Our goal is to advance clinical research on rare diseases and to develop a therapy for previously untreatable lysosomal storage diseases (LSD). At the same time, we are committed to the health concerns of affected patients.
We do this by providing the scientific and medical community with insights into LSDs and by helping to develop innovative therapies. Our patients are valuable players and partners in this process. We work with a personal approach and in an atmosphere of trust.
Clinical research for lysosomal diseases is fortunately receiving more and more attention. We would like to help you stay up to date and inform you accordingly about studies currently taking place.
An overview of the current therapy concepts with gene therapy, haematopoietic stem cell transplantation (bone marrow transplantation), enzyme replacement therapy, substrate reduction therapy and chaperone therapy is scientifically presented in the article "Precision Medicine for Lysosomal Disorders" (Jul 26 2020). Furthermore, we have tried to illustrate the topic of therapy concepts for lysosomal diseases in a comic.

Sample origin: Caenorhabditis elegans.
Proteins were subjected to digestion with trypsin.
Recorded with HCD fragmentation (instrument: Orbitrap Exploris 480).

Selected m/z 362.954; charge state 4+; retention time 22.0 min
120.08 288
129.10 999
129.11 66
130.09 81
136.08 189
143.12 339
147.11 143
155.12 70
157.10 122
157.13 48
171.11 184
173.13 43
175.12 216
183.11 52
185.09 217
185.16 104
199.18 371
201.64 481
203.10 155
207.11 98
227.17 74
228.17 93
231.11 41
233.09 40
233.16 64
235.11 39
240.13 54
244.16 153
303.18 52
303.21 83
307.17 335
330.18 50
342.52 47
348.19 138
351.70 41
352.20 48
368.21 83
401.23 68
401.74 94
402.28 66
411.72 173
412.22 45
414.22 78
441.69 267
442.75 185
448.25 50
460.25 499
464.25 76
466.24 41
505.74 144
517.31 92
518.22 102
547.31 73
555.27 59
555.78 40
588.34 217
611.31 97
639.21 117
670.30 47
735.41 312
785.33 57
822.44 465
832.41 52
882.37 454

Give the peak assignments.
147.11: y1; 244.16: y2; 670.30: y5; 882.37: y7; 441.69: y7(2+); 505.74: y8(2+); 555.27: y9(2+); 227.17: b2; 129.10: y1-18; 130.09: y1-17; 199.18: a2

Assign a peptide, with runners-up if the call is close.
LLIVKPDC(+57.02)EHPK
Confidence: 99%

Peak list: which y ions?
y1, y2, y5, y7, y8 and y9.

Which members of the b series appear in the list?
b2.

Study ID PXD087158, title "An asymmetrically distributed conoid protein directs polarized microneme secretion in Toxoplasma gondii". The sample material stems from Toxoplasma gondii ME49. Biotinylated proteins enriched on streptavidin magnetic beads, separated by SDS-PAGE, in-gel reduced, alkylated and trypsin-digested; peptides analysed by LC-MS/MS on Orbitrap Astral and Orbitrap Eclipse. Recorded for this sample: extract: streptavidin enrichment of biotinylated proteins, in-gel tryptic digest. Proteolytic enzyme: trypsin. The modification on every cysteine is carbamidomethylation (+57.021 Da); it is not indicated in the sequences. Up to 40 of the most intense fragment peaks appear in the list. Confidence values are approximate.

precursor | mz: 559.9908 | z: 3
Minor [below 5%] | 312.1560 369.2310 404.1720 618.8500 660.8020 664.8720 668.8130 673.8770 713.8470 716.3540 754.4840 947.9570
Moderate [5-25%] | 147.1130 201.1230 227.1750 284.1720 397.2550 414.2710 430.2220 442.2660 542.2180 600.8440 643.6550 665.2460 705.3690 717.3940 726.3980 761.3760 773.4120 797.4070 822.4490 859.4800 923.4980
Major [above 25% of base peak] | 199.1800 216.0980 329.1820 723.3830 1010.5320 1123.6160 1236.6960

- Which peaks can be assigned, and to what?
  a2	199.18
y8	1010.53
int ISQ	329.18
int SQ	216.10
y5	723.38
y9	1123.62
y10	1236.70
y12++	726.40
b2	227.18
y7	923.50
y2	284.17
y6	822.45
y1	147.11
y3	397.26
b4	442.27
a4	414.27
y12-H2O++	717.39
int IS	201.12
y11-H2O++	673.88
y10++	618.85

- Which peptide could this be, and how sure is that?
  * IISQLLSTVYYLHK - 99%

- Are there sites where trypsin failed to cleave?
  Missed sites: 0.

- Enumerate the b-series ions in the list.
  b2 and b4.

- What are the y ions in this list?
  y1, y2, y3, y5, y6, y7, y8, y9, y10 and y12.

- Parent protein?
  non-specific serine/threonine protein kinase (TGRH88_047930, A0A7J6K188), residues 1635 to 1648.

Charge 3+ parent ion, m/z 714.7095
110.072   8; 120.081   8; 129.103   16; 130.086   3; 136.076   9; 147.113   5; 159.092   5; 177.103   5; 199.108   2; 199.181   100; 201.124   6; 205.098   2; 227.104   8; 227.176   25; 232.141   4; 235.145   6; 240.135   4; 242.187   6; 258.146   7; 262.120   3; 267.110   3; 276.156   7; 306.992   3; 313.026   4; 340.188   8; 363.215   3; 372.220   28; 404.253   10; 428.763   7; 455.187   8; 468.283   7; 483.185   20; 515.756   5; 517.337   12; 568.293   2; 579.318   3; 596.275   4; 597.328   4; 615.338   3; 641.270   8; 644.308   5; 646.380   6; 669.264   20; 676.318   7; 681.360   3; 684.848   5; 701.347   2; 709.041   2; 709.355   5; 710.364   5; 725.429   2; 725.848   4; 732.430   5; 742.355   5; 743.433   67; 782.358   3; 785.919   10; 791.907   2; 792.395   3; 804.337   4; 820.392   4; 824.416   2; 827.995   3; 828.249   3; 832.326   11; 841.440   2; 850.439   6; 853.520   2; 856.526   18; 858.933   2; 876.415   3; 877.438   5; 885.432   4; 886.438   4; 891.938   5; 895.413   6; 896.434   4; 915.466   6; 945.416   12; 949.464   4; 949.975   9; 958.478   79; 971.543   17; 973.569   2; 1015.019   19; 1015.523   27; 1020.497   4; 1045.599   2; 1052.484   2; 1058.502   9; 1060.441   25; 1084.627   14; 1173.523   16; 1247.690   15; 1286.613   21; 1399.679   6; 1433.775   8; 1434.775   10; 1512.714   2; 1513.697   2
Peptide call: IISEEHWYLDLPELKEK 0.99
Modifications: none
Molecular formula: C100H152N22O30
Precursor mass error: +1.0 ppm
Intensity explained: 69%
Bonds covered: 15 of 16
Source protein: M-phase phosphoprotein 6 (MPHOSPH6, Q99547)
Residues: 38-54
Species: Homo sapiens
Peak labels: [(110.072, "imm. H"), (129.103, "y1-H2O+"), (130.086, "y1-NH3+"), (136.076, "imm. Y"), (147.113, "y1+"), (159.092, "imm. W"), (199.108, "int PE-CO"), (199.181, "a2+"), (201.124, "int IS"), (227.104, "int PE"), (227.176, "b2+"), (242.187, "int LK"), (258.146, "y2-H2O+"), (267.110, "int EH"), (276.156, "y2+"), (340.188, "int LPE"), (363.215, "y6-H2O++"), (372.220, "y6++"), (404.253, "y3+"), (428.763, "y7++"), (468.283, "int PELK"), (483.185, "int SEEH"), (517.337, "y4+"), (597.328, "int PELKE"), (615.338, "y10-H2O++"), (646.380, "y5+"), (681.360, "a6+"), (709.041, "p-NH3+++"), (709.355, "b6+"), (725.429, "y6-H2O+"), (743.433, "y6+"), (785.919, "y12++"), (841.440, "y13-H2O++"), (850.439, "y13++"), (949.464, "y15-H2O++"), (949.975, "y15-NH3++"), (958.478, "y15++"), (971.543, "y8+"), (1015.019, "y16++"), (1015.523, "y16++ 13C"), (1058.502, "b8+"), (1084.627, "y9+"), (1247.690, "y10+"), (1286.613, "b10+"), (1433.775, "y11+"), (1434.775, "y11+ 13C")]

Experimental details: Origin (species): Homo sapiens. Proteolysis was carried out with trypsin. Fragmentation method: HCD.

In Niemann-Pick disease type C, a defect in the NPC1 gene (approximately 95% of cases) or in the NPC2 gene (approx. 5% of cases) leads to impaired intracellular cholesterol trafficking and consecutive to accumulation of unesterified cholesterol in the cells of various organs. The age of manifestation extends from the perinatal period to late adulthood. Clinical symptoms are very heterogeneous. In addition to visceral signs – consisting of a splenomegaly or hepatosplenomegaly – neurological symptoms, such as progressive cerebellar ataxia, dysarthria, vertical supranuclear gaze palsy, epilepsy, cataplexy and progressive dementia are characteristic. For the treatment of progressive neurological symptoms, substrate reduction therapy with miglustat is currently available.
Lysosomal Storage Disorders (LSD) are a group of more than 50 rare inherited metabolic diseases. The diseases are characterised by an abnormal build-up of various toxic materials in the body's cells as a result of enzyme deficiencies.
Lysosomal storage diseases affect the lysosome; a structure in the cells that breaks down substances such as proteins, carbohydrates, and old cell parts so the body can recycle them. As a result, different parts of the body may be affected, including the: skeleton, brain, skin, heart, and central nervous system. New lysosomal storage disorders continue to be identified.